Carrying the Olympic torch at any point during its journey is a great honor — but the greatest honor is reserved for the one who actually uses the torch to light the Olympic cauldron. In Pyeongchang, that honor went to South Korean Olympic figure skater Yuna Kim, an extremely popular athlete who won gold in Vancouver in 2010. Kim also won silver in Sochi in 2014, and while reports say that she will not be competing this year in her home country, her popularity clearly has not dimmed in the slightest.
Kim, who many refer to as "Queen Yuna," didn't just achieve great personal success in Vancouver in 2010. She was also the first South Korean to win an Olympic medal of any kind in figure skating. She retired after building on that success with her silver in Sochi, but she'll be an official Olympic ambassador for the 2018 PyeongChang Games, so she won't be totally out of the spotlight. While that is an honor in and of itself, her position as the one to actually light the cauldron makes it clear how important she is in the collective mind of her homeland. Many people carry the torch at various points, and the final steps of the journey through the Olympic stadium always has the flame in the hands of the most beloved athletes. As the flame's final bearer, Kim eclipsed them all.
The Pyeongchang organizers clearly didn't want to let Kim's talent go to waste when she lit the cauldron. While all of the other torchbearers wore the same Olympics uniform no matter what their sport was, Kim appeared at the top of the stadium wearing an elegant white figure skating outfit. They had constructed a little ice rink directly under the cauldron, and Kim gracefully spun around it a few times — in a performance that would have been absolutely impossible for anyone with a fear of heights — before receiving the torch.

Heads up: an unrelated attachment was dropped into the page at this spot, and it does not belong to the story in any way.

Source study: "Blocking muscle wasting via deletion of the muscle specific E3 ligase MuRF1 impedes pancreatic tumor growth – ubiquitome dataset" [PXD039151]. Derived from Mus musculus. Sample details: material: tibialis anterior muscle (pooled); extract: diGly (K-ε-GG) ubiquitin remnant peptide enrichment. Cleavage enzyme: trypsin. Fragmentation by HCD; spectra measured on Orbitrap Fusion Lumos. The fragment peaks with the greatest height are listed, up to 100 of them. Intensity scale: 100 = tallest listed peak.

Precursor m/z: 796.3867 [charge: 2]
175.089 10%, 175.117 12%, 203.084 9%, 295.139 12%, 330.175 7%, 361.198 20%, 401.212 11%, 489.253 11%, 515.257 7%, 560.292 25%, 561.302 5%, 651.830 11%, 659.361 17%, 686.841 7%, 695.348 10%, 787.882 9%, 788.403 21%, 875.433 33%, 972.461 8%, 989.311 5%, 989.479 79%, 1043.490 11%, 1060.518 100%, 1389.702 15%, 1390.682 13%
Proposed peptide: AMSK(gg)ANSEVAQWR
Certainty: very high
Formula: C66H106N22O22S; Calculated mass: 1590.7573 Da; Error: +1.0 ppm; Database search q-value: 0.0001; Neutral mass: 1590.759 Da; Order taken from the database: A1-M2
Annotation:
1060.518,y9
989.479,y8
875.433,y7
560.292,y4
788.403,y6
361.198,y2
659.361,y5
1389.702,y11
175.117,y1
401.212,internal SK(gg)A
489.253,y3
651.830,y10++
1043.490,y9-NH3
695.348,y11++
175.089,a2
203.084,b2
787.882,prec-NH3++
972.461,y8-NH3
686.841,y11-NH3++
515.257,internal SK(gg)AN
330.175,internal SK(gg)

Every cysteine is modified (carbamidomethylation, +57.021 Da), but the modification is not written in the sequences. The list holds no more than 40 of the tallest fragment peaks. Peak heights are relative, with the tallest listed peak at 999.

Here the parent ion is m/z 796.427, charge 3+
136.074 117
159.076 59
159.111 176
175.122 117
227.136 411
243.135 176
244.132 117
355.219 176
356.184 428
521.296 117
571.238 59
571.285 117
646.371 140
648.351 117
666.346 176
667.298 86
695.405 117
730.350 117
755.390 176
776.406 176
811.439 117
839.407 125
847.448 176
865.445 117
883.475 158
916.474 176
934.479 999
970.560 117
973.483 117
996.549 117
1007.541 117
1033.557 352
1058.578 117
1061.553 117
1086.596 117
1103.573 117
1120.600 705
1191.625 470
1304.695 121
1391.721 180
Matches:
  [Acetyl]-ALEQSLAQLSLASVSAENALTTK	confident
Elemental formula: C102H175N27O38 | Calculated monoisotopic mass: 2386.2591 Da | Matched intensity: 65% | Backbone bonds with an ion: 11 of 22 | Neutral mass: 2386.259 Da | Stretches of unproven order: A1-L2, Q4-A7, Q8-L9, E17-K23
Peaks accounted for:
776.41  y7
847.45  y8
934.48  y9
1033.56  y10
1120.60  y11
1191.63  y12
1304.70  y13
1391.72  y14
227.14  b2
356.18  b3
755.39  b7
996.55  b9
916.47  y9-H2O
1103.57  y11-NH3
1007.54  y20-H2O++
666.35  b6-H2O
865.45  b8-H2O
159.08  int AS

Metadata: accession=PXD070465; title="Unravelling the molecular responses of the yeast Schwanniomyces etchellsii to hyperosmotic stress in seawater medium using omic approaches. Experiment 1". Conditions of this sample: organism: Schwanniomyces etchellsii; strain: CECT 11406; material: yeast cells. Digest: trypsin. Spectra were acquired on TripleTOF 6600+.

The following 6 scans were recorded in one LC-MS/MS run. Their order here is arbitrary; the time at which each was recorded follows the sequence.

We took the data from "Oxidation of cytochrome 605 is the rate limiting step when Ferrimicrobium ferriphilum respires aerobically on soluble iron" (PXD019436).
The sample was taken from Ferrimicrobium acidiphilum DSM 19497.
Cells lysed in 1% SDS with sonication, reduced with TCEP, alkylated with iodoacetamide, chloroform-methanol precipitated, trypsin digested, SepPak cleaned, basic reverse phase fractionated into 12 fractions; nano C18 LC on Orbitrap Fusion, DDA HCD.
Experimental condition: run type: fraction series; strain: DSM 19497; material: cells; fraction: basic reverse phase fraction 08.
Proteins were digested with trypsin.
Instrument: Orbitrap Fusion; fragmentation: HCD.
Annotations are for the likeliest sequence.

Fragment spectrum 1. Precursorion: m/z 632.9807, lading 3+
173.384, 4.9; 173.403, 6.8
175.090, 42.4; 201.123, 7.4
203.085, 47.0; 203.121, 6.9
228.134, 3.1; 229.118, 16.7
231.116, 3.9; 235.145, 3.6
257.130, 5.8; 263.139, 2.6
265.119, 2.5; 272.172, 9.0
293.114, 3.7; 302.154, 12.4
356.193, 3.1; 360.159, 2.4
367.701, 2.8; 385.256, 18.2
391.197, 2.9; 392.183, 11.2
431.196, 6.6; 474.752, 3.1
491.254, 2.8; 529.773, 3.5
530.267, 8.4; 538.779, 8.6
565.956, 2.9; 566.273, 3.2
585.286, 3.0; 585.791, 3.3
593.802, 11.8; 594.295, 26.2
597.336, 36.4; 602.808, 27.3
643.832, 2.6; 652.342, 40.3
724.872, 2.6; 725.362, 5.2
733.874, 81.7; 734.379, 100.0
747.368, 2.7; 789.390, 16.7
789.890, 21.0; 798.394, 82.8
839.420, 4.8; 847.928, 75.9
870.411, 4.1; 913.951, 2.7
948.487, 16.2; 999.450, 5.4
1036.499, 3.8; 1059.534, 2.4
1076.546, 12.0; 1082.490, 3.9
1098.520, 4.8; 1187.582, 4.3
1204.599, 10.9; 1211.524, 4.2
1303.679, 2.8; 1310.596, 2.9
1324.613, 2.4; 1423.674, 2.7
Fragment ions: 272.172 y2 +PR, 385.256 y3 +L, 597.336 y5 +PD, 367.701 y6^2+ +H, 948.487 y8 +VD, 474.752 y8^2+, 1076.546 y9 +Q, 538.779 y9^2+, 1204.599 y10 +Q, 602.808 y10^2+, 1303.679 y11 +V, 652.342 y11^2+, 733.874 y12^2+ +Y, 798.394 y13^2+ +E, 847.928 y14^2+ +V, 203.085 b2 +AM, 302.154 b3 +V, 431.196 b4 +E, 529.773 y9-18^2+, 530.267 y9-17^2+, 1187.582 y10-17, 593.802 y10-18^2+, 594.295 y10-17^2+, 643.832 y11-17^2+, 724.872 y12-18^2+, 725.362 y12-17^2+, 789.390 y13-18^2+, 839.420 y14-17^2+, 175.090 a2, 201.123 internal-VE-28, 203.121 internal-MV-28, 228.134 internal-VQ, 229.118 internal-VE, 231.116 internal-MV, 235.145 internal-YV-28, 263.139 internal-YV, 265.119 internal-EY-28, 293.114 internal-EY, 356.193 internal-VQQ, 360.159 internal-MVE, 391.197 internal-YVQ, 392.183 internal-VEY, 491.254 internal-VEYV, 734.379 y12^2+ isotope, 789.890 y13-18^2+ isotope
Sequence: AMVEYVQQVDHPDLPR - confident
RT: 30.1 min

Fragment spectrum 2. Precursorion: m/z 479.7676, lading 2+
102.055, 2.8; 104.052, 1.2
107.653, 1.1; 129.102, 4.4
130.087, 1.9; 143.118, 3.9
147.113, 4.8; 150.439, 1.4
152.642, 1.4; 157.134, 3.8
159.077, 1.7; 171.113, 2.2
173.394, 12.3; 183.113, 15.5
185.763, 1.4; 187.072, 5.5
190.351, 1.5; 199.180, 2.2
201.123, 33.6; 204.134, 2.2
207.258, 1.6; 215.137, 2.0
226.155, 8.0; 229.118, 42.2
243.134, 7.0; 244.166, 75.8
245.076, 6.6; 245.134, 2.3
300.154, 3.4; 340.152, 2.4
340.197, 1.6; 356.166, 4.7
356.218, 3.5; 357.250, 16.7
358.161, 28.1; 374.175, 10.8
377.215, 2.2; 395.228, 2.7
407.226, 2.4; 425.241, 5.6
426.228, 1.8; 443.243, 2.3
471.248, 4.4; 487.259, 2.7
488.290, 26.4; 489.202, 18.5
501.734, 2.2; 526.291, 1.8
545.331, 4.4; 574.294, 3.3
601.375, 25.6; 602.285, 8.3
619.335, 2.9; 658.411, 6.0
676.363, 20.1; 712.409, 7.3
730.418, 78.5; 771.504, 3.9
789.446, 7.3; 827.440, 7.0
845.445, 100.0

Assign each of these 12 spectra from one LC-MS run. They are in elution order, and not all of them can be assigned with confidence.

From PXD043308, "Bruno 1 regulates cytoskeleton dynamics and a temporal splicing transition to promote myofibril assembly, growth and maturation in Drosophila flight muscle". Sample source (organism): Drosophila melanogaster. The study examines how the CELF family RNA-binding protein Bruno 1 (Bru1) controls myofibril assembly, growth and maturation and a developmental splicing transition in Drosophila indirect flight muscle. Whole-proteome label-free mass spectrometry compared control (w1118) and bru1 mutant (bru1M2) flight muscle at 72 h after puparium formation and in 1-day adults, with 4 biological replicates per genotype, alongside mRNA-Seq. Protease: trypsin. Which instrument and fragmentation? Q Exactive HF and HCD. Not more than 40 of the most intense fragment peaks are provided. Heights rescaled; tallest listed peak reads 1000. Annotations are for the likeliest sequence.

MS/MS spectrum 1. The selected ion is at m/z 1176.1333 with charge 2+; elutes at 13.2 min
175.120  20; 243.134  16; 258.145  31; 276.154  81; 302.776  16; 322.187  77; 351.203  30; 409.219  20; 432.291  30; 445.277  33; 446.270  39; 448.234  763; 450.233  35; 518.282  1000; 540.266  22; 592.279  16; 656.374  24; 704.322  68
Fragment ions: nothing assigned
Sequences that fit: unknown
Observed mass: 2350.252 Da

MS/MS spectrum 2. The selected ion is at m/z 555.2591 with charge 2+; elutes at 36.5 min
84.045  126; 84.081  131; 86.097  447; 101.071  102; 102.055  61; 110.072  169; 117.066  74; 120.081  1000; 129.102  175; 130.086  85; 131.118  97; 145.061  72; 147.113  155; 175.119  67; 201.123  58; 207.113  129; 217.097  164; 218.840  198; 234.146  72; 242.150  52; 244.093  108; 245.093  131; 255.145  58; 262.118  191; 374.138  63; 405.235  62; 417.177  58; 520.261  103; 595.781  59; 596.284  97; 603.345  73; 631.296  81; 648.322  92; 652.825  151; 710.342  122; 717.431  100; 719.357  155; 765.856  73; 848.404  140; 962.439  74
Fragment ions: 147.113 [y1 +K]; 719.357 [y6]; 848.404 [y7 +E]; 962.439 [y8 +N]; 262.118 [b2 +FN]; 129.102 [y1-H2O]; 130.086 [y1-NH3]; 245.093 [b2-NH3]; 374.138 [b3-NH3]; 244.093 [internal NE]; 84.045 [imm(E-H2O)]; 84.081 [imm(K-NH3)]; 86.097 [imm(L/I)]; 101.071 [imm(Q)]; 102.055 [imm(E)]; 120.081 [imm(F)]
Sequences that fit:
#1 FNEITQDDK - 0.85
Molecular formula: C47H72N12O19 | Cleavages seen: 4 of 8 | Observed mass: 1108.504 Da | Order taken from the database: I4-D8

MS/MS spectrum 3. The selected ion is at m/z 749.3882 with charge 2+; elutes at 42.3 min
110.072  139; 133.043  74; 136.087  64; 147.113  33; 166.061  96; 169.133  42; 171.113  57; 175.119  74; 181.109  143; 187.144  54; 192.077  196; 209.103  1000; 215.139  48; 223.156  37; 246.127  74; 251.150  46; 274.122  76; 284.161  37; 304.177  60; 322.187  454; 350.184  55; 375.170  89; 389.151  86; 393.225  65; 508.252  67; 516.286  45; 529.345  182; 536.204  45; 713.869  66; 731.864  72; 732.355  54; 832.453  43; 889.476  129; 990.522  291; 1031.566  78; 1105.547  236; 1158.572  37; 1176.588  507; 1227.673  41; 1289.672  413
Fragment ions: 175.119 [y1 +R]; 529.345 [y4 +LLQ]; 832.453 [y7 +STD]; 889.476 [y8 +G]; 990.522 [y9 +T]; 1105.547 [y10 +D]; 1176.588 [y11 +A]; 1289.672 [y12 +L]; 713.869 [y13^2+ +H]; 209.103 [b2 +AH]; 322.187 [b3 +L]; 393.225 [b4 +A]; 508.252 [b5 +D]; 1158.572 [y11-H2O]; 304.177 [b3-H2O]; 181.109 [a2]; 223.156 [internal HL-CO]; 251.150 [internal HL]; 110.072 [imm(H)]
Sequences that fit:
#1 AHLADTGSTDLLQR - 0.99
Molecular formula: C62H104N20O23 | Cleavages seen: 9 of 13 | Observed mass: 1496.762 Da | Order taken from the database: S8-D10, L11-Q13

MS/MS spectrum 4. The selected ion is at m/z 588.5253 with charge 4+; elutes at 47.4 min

She then appeared with the two members of the unified Korean women's hockey team, who had carried the torch up a pretty demanding flight of stairs. The hockey players then passed the torch entirely off to Kim, who lowered the flame into the receptacle that would eventually launch it up to the Olympic cauldron itself.
The two Olympic medals were only part of what earned Kim this enviable position. By 2010, at the age of only 20, Kim had already won each of figure skating's highest competitions, including that gold in Vancouver. And in winning that, she notched 228.56 points, which was the highest point total that anyone had ever received since the ISU started using this judging system. Time magazine named her as one of 2010's 100 most influential people in the world, and she picked up millions of dollars in sponsorship deals along her way to the top.
Four years later in Sochi, controversy arose over Kim's silver medal, which many people thought should have been gold. Her masses of Korean fans weren't the only ones leading this crusade — some of her competitors and some of figure skating's all time greats also spoke out, saying that they were stunned to see Kim lose the gold to Russia's Adelina Sotnikova. Kim kept her cool, though, only saying after the event that “the judges give points and I can’t do anything about that. ... I did all I wanted to do, like I wanted to do it. … I’m just glad it’s over.”
It's no surprise, then, that many on Twitter have reacted to Kim's cauldron lighting by saying that this is an honor well deserved. Surely, no one who has ever watched the absolute mastery with which Kim skates would ever disagree with that.